Five fights. Consecutive fights. Saiman doubted there would be time to wait around for his mana or health to recover. And with no experience from defeating monsters, he couldn heal from leveling up. Maybe he should accept his quest reward. He needed a weapon. He hesitated. What if he chose the wrong thing? With enemies getting stronger the longer he fought, it would get more and more deadly. This was a battle of attrition. The more battles he took, the more health and mana he would lose. Saimans stomach fluttered in anticipation. Or maybe fear. Wasn anticipation just fear mixed with excitement?
Saiman pressed the giant Yes. Immediately the wrought-iron door burst open and golden-orange sunlight poured through the entrance. He shielded his eyes as he approached the door. The view of the landscape took his Breath away. The setting sun bathed the land in orange light, small hills rolled as far as he could see. Grass greener than any hed seen waved in a gentle breeze, not a tree in sight in any direction. The air smelled of freshly cut grass and moisture, it was the cleanest air Saiman ever tasted. It was as if mankind had never touched this land. Nothing burned, nothing polluted. Not a titanspawn in the sky. The whole sight was stunning, like it was handcrafted just for him.
Off in the distance, a small cave disappeared beneath the earth. Signs from his level-up program floated in his vision with red arrows that pointed toward the cave. Saiman was grateful the arrows were in his program and didn mar the landscape. Just where was this place? Where had his program taken him? Saiman looked to the sky for something familiar, anything. But there was nothing but blue sky. Nothing at all. Not even the creeping oil-like titanspawn hed become so accustomed to seeing.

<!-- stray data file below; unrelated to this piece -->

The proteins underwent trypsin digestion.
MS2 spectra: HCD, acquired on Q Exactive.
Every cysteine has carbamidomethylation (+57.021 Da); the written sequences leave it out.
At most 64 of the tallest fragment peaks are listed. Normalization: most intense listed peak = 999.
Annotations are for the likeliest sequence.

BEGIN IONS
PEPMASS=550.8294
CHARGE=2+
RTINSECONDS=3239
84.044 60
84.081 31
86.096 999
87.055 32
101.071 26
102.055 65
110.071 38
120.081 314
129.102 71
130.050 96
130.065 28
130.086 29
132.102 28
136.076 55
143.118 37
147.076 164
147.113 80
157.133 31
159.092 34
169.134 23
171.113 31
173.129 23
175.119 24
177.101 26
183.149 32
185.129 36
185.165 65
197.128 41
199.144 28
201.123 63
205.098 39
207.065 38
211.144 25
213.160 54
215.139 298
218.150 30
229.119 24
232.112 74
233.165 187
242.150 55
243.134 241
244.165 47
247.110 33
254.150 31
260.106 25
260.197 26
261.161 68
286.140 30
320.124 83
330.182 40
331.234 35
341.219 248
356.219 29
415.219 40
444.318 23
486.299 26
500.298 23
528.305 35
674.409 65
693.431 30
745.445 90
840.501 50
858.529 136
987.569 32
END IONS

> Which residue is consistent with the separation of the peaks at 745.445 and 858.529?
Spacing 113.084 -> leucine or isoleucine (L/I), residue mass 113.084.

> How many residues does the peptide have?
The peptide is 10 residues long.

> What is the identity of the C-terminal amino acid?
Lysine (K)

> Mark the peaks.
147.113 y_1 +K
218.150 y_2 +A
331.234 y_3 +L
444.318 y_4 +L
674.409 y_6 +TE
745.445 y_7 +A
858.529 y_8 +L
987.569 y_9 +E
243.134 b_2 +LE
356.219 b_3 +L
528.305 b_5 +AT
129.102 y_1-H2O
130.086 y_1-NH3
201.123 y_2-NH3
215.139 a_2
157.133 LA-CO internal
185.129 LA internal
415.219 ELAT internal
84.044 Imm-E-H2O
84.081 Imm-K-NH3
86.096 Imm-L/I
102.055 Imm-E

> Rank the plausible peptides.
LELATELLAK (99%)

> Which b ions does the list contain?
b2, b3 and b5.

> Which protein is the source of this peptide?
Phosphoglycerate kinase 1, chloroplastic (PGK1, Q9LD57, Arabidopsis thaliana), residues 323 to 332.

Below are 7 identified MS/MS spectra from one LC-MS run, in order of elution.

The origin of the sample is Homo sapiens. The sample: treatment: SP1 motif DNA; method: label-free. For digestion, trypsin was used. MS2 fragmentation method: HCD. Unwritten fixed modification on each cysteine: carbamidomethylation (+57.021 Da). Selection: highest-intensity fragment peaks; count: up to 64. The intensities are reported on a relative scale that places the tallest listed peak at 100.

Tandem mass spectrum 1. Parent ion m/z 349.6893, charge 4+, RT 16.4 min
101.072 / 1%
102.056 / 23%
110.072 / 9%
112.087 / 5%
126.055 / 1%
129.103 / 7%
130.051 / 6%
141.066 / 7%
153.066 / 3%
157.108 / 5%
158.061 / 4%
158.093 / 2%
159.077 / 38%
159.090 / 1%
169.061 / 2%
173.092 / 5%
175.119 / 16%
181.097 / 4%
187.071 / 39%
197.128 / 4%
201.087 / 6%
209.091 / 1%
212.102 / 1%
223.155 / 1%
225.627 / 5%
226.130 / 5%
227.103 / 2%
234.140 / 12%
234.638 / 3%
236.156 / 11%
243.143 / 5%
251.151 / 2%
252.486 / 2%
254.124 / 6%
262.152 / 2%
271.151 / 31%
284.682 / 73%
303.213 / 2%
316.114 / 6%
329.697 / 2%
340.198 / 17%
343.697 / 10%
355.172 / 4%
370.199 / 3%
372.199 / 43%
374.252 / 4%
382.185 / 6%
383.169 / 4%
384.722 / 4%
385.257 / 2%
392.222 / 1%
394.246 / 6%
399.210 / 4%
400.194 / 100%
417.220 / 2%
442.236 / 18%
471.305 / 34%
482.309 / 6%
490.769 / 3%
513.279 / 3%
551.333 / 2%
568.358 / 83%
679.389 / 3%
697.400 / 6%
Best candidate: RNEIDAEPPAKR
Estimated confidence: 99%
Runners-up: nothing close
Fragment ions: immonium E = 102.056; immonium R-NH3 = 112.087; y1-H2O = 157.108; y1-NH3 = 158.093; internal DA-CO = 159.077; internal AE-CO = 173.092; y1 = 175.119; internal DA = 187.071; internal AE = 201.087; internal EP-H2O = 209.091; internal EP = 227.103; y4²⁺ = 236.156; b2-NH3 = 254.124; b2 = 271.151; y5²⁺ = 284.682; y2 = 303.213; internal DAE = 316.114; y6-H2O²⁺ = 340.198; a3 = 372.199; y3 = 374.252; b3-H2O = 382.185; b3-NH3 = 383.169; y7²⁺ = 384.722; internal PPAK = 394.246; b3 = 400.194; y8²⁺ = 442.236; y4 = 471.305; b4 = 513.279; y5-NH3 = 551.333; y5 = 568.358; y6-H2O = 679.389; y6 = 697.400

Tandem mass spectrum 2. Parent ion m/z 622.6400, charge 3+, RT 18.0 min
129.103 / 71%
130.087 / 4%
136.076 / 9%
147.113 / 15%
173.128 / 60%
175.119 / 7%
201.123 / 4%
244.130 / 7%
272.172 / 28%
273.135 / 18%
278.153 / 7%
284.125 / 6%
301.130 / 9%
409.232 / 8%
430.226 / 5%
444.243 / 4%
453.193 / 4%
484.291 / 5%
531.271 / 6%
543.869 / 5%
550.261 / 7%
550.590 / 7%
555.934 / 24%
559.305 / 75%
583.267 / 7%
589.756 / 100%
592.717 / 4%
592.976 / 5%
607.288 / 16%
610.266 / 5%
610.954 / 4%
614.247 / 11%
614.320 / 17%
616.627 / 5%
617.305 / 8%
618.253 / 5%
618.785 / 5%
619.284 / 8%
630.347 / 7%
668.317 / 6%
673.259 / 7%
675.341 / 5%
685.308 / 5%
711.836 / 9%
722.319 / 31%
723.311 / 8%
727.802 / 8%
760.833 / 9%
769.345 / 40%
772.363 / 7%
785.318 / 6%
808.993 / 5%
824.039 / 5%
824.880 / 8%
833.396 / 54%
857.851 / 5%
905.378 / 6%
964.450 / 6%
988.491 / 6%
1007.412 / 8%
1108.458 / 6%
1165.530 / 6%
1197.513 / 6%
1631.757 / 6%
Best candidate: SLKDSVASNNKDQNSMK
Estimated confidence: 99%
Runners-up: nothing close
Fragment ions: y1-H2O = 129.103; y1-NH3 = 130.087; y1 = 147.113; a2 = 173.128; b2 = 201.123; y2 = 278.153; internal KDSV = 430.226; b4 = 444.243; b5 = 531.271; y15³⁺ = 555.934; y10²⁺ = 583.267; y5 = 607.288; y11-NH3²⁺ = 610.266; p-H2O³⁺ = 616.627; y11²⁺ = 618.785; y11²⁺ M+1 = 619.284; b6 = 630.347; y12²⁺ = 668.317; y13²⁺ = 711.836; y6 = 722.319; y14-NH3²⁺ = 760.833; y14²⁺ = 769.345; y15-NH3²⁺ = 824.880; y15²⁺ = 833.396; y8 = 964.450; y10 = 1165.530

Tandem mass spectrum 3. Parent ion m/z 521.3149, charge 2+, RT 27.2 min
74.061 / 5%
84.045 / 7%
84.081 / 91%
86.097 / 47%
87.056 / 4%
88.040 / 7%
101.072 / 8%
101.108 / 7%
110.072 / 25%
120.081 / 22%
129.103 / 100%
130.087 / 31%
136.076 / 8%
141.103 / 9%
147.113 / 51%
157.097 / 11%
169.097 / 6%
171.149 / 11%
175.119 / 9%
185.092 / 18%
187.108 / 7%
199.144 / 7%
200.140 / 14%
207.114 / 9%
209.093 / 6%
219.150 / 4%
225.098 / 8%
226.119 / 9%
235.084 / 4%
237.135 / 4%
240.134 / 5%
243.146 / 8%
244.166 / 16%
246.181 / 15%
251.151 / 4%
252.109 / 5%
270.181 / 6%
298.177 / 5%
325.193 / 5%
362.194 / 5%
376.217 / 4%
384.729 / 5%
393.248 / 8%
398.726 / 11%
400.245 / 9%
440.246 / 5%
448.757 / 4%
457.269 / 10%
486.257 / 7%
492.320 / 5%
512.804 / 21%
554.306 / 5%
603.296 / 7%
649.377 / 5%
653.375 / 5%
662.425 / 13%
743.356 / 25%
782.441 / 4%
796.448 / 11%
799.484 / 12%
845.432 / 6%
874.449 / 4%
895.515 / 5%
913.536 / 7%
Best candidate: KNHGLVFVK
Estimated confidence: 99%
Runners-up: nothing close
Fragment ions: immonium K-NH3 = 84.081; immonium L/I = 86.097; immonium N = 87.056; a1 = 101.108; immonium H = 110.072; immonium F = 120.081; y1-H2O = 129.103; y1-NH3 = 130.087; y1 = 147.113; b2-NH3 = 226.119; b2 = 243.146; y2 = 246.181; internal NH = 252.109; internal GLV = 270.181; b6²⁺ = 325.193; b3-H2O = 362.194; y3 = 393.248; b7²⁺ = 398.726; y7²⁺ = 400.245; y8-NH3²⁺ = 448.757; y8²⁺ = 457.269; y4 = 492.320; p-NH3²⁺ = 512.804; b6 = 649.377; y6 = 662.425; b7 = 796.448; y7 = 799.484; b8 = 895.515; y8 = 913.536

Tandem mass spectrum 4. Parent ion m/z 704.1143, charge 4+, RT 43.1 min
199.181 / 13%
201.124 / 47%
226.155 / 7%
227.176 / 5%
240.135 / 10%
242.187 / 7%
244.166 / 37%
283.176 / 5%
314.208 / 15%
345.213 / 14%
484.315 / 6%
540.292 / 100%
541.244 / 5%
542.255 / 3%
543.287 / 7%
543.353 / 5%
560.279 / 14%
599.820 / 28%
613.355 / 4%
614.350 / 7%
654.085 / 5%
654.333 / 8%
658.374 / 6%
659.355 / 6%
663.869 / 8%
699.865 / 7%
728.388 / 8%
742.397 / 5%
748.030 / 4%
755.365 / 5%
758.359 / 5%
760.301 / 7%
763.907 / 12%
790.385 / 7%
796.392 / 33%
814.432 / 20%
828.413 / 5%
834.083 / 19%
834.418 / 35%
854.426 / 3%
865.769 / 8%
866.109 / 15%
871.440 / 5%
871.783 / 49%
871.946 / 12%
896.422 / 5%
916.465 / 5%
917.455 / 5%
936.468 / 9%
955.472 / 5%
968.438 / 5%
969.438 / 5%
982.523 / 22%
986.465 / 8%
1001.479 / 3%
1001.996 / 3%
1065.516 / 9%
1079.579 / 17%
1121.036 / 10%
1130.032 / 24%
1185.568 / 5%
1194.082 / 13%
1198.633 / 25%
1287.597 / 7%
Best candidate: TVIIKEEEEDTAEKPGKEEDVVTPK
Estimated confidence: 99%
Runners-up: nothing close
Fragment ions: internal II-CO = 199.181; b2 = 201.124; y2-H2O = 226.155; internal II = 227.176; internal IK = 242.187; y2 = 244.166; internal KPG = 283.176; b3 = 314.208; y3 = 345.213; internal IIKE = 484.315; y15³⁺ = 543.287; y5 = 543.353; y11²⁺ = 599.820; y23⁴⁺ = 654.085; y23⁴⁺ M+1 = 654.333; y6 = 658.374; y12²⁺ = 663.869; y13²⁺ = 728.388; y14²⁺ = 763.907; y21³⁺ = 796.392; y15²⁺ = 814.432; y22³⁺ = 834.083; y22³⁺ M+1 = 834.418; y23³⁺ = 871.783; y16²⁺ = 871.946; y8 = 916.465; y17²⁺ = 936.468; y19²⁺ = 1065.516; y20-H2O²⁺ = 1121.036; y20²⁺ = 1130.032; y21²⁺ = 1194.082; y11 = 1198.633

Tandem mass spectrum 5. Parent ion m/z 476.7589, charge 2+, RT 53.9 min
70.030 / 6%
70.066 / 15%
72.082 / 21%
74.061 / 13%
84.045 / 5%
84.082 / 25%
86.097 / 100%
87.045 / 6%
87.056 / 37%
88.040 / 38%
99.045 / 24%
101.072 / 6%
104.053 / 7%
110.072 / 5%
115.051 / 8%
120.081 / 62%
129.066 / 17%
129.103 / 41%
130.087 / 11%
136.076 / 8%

No use delaying. Without another thought, Saiman sprinted toward the cave. His muscles ached with each stride as he propelled himself to a speed hed never enjoyed before. His enhanced dexterity pushed him faster and faster. His discomfort increased the longer his sprint went on. He expected himself to trip, or slip, but his feet found sure footholds. Despite his muscular pain, only by the end of the sprint did he even get winded. At full sprint, Saiman could feel his deficiencies. His low strength score would become a problem in an extended fight. His speed was decent, and his endurance was great. How much faster could he become? Eventually with enough constitution, could he run a whole marathon at a full sprint? The possibilities made him a little dizzy.
Despite the lack of trees on the landscape, sharp wooden pikes jutted from the ground outside the small cave. On each of the pikes, a strange-looking head sat impaled as a warning. Were these failed challengers like him? If Saiman lost the fight would his head be the next one on the pike?
Drawn by the severed heads, Saiman drew closer to inspect their features. The heads looked alien, different from any creature hed ever seen. Their ears made of some rough leathery material, like bat-wings. There was no nose on their squished, prune-like faces. Their pit-like mouths hung open, revealing sharp jagged teeth, but the teeth weren bone. Translucent spirals of razor sharp glass covered every surface inside of their mouths. He couldn imagine these creatures could ever close their own mouths, even in life.